A new solar cell configuration developed by engineers at the University of New South Wales has pushed sunlight-to-electricity conversion efficiency to 34.5% – establishing a new world record for unfocused sunlight and nudging closer to the theoretical limits for such a device.
The record was set by Dr Mark Keevers and Professor Martin Green, Senior Research Fellow and Director, respectively, of UNSW’s Australian Centre for Advanced Photovoltaics, using a 28-cm2 four-junction mini-module – embedded in a prism – that extracts the maximum energy from sunlight. It does this by splitting the incoming rays into four bands, using a hybrid four-junction receiver to squeeze even more electricity from each beam of sunlight.
The new UNSW result, confirmed by the US National Renewable Energy Laboratory, is almost 44% better than the previous record – made by Alta Devices of the USA, which reached 24% efficiency, but over a larger surface area of 800-cm2.
“This encouraging result shows that there are still advances to come in photovoltaics research to make solar cells even more efficient,” said Keevers. “Extracting more energy from every beam of sunlight is critical to reducing the cost of electricity generated by solar cells as it lowers the investment needed, and delivering payback faster.”
World record team
The result was obtained by the same UNSW team that set a world record in 2014, achieving an electricity conversion rate of over 40% by using mirrors to concentrate the light – a technique known as CPV (concentrator photovoltaics) – and then similarly splitting out various wavelengths. The new result, however, was achieved using normal sunlight with no concentrators.
“What’s remarkable is that this level of efficiency had not been expected for many years,” said Green, a pioneer who has led the field for much of his 40 years at UNSW. “A recent study by Germany’s Agora Energiewende think tank set an aggressive target of 35% efficiency by 2050 for a module that uses unconcentrated sunlight, such as the standard ones on family homes.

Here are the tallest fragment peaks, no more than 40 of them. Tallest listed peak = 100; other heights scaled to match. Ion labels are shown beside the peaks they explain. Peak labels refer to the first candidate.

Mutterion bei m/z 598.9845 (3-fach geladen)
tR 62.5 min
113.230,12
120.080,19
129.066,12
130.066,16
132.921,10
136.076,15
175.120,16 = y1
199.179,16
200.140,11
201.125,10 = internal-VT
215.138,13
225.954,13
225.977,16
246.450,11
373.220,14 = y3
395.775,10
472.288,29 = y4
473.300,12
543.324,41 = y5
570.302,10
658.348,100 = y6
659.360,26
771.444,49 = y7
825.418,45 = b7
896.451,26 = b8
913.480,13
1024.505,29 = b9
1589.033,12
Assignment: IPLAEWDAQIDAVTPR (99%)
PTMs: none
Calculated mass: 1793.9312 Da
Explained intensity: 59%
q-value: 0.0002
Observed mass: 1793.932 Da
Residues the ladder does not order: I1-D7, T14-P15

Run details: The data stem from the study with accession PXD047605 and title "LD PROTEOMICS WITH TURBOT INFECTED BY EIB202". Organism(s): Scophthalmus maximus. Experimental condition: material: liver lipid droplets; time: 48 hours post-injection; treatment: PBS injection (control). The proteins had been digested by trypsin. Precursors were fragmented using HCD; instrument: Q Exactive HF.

“So things are moving faster in solar cell efficiency than many experts expected, and that’s good news for solar energy,” he added. “But we must maintain the pace of photovoltaic research in Australia to ensure that we not only build on such tremendous results, but continue to bring benefits back to Australia.”
Australia’s research in photovoltaics has already generated flow-on benefits of more than $8 billion to the country, Green said. Gains in efficiency alone, made possible by UNSW’s PERC cells, are forecast to save $750 million in domestic electricity generation in the next decade. PERC cells were invented at UNSW and are now becoming the commercial standard globally.
The record-setting UNSW mini-module combines a silicon cell on one face of a glass prism, with a triple-junction solar cell on the other.
The triple-junction cell targets discrete bands of the incoming sunlight, using a combination of three layers: indium-gallium-phosphide; indium-gallium-arsenide; and germanium. As sunlight passes through each layer, energy is extracted by each junction at its most efficient wavelength, while the unused part of the light passes through to the next layer, and so on.